New Clinical Trial for Glioblastoma Treatment Uses Immunotherapy

New Clinical Trial for Glioblastoma Treatment Uses Immunotherapy

shutterstock_203933095A research team at the Penn Medicine medical center of the University of Pennsylvania together with Novartis Institutes for Bio Medical Research recently designed a new clinical trial for glioblastoma after demonstrating the safety and effectivity of a cell therapy approach in animal models. The study entitled: “Rational development and characterization of humanized anti–EGFR variant III chimeric antigen receptor T cells for glioblastoma” was published on February 23, 2015 in Science Translational Medicine.

More than 22,000 Americans are diagnosed with glioblastoma each year. Glioblastoma is a very aggressive brain tumor difficult to treat by conventional therapies. Current treatments for glioblastoma patients include excision of the abnormal tissue, chemotherapy with temozolomide and radiation. None of them are curative and patients have a very poor prognosis.

In this study, researchers developed an immunotherapeutic approach to modify patient’s immune cells (T cells) to target specific alterations in tumor cells. Researchers used animal models to validate the use of T cells engineered to express a chimeric antigen receptor (CAR) able to control human glioblastoma cells.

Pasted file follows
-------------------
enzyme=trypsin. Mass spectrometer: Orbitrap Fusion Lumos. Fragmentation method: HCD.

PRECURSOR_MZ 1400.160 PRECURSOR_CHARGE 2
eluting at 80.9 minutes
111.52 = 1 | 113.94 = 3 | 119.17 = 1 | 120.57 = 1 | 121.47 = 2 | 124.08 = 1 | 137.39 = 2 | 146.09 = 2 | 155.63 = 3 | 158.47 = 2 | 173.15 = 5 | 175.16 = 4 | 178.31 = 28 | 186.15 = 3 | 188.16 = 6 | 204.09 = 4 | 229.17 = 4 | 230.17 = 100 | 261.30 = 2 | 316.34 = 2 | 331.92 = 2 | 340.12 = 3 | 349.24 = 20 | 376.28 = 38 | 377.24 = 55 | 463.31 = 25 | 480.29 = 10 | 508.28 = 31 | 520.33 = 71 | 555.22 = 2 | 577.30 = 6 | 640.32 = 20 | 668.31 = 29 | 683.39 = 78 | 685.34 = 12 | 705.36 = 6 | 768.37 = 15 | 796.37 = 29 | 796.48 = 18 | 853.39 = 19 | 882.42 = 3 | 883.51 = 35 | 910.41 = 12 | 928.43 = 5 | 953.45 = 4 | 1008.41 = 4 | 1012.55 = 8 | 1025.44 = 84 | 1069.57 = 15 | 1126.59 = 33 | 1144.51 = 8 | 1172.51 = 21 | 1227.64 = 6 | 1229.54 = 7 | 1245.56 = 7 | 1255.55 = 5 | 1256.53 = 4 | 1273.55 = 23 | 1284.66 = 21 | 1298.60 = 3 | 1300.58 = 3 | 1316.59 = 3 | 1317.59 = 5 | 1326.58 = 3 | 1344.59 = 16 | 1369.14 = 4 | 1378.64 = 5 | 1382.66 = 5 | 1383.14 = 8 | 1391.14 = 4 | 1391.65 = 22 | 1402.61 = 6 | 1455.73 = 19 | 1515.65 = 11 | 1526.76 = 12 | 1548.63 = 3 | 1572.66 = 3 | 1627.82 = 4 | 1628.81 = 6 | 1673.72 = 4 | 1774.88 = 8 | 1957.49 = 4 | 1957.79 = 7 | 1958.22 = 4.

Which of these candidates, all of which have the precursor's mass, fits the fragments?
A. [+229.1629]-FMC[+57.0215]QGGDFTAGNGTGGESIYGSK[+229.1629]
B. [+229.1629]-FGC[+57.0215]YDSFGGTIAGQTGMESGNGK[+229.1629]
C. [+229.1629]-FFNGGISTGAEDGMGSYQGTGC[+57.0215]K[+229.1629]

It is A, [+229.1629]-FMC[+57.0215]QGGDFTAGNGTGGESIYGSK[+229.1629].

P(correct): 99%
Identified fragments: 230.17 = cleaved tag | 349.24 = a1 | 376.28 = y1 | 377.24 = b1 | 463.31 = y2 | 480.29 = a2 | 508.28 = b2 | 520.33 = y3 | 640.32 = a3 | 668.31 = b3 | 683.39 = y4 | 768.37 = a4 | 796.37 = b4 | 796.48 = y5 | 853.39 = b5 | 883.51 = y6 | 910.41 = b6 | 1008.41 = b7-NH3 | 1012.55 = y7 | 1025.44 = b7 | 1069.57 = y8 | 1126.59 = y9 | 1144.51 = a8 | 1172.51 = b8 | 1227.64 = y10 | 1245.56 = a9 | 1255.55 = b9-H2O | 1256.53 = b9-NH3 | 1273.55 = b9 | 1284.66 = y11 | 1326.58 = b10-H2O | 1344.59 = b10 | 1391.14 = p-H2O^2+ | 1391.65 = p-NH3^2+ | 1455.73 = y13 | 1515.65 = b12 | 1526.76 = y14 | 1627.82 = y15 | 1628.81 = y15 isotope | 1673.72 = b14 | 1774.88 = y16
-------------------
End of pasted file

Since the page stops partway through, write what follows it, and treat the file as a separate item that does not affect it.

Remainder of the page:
In 30% of diagnosed patients, glioblastomas expressed a mutated form of a growth factor receptor (epidermal growth factor receptor variant III, EGFRvIII), correlating with more aggressive forms of tumors, which are consequently less responsive to standard therapies. The team selected a specific antibody that would only bind to this mutated form in tumor cells and not on normal cells. The team found that these modified T cells controlled tumor growth in several mouse models of glioblastoma.

These findings enabled researchers to design a phase 1 clinical study in subjects with mutated glioblastoma cells, during which patients’ blood T cells were removed and genetically engineered ex vivo and then injected back into patients’ bodies where they were expected to exclusively target glioblastoma cells.

The new trial is expected to enroll 12 adult patients with tumors expressing EGFRvIII, which will include 6 relapsed patients with a previous history of other therapies and 6 newly diagnosed patients with 1 cm or more of tumor tissue remaining after excision surgery.

For more information on the glioblastoma trial, visit